President Cyril Ramaphosa says the outbreak of the deadly coronavirus in Africa has exposed how far the continent still has to go before achieving its aspirations of a united and prosperous region.
Ramaphosa, speaking in his capacity as African Union chairperson, addressed Africa Day celebrations, held via virtual platforms across parts of the continent.
He said the Covid-19 pandemic would have a lasting impact on the AU’s ability to pursue its Agenda 2063, which spoke to African leaders’ vision for the continent’s future.
The continent marked its 54 th Africa Day on Monday. It did so against the backdrop of 107 747 confirmed Covid-19 cases and 3 257 deaths.
At least 49 924 recoveries have been recorded.
Ramaphosa, reflecting on the history of the AU, which was called the Organisation of African Unity (OAU) when it was established in 1963, said its mission was to restore the continent’s fortunes and dignity to its people following the damage cause by colonial oppression.
“We are reminded of the difficulties they had to overcome and the resistance they encountered from foreign powers that had much to gain from exploiting divisions on the continent. Yet they taught us the power of perseverance and sacrifice, of dedication to an ideal, and that an Africa united can overcome even the greatest of challenges.”
Through the pandemic, a new Africa, rooted in solidarity, cross-border collaboration and sharing of knowledge needed to emerge, Ramaphosa said.
“The challenge of this pandemic has shown how Africa is able to work together to solve its own problems. Day by day, across our continent, we are seeing the unity that is our strength being put to the service of saving lives and supporting the vulnerable.”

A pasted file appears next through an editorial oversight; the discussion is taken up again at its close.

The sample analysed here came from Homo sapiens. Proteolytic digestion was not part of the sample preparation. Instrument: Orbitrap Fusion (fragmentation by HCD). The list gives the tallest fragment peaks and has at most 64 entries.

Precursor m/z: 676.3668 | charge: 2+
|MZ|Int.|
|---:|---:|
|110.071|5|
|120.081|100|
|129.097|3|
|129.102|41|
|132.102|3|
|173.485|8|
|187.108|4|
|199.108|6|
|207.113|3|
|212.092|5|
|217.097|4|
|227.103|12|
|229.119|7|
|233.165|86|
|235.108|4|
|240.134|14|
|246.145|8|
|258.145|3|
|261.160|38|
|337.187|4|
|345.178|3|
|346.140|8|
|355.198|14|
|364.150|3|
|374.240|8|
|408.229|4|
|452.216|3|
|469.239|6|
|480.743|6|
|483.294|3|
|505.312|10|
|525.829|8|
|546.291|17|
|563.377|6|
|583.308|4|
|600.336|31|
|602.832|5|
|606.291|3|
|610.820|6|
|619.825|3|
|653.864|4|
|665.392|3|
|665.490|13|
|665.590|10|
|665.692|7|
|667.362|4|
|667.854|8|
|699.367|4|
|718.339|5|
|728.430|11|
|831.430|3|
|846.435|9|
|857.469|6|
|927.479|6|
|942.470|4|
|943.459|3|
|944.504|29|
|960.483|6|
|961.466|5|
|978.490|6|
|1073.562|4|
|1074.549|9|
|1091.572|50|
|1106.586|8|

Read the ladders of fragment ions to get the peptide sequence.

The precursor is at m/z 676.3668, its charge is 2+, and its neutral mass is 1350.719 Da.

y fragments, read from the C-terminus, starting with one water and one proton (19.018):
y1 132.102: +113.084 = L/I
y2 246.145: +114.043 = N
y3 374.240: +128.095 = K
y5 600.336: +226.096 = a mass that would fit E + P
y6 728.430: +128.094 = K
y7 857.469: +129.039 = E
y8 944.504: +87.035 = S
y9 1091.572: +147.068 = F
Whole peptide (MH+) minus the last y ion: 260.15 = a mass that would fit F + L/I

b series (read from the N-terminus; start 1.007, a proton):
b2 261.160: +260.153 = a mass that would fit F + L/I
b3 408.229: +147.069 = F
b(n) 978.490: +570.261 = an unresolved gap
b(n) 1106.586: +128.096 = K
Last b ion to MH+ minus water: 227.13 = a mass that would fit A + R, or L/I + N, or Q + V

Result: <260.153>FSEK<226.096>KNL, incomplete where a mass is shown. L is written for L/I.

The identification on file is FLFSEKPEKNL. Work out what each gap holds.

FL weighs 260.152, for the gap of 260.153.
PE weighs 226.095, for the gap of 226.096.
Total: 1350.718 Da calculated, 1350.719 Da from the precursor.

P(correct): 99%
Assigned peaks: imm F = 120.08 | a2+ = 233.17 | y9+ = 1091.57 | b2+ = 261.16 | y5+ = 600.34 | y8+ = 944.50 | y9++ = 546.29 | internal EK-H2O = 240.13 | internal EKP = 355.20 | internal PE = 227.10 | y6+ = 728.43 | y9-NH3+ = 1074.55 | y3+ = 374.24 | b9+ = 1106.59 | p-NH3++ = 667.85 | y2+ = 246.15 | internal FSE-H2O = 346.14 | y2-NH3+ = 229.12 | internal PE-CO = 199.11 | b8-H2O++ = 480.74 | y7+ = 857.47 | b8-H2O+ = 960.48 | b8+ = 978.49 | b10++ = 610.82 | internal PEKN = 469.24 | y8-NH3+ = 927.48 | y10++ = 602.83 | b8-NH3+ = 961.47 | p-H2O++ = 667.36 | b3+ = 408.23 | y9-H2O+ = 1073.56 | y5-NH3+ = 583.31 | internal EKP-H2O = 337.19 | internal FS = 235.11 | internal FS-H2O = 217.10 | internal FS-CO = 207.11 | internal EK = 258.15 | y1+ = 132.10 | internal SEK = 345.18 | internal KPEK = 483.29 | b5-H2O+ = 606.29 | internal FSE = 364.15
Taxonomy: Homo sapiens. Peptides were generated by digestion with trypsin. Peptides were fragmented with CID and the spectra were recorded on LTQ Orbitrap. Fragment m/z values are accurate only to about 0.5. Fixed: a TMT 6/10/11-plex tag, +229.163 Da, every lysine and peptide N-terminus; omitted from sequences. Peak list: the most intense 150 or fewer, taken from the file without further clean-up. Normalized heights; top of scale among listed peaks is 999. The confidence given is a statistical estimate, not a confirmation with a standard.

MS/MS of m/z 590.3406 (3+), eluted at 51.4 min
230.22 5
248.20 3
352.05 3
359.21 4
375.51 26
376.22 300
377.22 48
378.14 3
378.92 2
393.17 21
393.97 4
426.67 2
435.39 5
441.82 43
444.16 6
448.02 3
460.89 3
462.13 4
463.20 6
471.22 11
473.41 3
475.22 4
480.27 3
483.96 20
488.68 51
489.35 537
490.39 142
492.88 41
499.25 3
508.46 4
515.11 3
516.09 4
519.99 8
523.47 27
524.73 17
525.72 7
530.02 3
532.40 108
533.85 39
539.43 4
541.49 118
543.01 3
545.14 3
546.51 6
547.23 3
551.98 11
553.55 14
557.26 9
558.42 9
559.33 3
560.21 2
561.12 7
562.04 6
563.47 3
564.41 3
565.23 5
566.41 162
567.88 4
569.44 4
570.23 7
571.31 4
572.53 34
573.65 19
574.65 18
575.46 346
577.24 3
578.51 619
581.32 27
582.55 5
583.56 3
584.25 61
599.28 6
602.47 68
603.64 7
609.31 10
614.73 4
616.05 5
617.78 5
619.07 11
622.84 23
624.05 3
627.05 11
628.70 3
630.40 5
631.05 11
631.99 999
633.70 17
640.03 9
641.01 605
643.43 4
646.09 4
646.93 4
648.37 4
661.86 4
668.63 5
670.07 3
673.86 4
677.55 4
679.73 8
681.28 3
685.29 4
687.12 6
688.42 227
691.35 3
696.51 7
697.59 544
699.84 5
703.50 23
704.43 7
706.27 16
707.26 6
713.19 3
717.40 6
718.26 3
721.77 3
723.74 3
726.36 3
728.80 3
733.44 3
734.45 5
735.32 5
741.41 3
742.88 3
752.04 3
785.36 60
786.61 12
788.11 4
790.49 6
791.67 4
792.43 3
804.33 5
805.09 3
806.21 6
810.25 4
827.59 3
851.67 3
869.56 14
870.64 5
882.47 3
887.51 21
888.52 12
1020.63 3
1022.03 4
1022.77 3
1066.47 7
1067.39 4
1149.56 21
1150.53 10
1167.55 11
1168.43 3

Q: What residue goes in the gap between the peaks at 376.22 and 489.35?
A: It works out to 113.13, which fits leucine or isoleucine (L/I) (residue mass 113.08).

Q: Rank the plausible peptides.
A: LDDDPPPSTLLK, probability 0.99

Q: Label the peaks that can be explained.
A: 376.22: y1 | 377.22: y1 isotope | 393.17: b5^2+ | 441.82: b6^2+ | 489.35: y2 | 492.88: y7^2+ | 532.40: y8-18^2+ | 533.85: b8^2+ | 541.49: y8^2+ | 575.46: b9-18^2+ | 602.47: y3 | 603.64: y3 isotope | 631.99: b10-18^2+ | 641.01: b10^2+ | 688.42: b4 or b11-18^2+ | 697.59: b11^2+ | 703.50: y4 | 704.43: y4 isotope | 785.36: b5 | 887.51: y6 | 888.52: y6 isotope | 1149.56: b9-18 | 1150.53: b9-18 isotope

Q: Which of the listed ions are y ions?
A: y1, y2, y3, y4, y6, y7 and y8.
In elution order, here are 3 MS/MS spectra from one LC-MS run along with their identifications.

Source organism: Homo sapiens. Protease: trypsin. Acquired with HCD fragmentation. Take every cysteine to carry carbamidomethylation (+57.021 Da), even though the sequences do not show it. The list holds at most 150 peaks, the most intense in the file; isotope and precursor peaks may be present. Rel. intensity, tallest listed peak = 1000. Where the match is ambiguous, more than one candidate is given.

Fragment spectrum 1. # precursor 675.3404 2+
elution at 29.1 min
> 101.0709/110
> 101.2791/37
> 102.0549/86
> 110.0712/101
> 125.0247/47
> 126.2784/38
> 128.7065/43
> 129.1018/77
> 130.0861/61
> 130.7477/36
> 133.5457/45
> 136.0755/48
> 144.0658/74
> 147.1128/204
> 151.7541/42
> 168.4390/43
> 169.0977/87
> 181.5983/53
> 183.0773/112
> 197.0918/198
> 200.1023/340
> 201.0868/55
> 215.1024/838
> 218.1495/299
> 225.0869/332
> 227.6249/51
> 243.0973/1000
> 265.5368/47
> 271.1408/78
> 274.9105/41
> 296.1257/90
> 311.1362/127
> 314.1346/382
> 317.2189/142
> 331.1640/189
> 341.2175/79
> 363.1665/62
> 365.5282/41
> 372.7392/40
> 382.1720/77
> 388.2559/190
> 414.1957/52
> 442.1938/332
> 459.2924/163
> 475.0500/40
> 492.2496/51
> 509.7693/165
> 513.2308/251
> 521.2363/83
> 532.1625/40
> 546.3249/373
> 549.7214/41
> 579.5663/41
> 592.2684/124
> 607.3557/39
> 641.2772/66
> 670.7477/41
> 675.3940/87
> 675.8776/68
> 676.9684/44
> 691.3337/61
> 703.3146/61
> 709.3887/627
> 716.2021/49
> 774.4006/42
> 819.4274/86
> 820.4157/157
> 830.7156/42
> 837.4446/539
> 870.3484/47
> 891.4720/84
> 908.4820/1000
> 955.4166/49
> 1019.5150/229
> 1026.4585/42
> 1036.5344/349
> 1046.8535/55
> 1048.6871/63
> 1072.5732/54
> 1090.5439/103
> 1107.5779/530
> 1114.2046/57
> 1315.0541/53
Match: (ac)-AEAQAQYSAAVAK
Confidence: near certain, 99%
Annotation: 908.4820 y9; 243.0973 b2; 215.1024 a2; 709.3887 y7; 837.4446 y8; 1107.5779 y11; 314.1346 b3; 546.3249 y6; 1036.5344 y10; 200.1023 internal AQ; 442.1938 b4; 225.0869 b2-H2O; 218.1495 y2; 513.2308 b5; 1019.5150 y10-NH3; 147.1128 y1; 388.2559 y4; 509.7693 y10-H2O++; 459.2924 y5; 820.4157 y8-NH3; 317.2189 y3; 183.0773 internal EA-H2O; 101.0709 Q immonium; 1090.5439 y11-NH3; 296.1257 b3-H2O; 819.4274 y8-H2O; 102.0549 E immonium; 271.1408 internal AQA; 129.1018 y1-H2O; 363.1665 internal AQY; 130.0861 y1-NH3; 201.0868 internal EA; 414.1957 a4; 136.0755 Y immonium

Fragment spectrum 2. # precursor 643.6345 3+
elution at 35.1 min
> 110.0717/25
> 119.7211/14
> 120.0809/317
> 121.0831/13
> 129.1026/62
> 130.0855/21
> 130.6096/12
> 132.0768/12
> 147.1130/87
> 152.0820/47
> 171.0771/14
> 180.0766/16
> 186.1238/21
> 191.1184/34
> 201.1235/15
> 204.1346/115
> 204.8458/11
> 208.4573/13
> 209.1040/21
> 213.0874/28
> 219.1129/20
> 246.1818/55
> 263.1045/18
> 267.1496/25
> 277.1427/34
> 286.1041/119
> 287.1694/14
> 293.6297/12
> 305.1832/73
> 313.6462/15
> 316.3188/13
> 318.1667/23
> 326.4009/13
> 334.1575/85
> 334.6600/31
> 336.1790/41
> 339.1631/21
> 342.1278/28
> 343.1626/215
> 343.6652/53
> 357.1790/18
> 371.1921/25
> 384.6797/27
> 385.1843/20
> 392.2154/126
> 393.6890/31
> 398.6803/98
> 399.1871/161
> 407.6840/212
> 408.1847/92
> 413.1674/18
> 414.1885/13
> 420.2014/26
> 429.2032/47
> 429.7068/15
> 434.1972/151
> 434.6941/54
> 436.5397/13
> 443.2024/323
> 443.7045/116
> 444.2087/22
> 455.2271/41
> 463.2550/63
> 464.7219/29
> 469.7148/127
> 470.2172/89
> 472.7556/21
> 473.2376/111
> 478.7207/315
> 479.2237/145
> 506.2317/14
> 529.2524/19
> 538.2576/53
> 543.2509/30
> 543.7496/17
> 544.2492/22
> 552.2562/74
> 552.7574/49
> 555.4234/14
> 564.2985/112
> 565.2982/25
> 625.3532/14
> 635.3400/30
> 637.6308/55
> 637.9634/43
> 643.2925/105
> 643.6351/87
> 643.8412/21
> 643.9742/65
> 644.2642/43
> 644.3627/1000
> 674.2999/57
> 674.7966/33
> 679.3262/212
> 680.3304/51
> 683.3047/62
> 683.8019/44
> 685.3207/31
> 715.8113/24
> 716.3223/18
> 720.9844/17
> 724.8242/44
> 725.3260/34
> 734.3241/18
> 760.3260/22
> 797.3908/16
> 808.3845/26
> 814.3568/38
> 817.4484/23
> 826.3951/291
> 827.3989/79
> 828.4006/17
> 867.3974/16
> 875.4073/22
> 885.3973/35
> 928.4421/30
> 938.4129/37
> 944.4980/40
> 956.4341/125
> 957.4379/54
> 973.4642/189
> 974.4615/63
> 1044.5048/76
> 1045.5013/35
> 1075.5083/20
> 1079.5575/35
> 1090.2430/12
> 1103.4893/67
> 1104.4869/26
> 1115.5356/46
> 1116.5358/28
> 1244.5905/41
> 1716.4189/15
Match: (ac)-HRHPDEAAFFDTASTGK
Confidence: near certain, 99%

Ramaphosa said the continent needed to push ahead with meeting the aspirations of Agenda 2063, including pan-African integration, the creation of the African continental free trade area, along with Africa’s vision for security, peace, stable democracies, human rights and women’s empowerment.
“We must not, under any circumstances, allow this global health emergency to derail our efforts to silence the guns on the continent. The tragic conflicts that are breeding instability in a number of countries on our continent are exacting a heavy toll on human life and must end,” he said.
While once again using his role as AU chair to call for international solidarity, Ramaphosa thanked those, on both the continent and in the broader international community, who had sought to assist the continental body in navigating the global pandemic.
Ramaphosa also lauded healthcare workers, medical personnel, scientists and epidemiologists across the continent for leading efforts against Covid-19.
He also gave a special mention to World Health Organisation Director-General Tedros Ghebreyesus.
“We thank our brother, doctor, the Director-General of the World Health Organisation, for demonstrating strong and foresightful leadership to the world during this crisis.”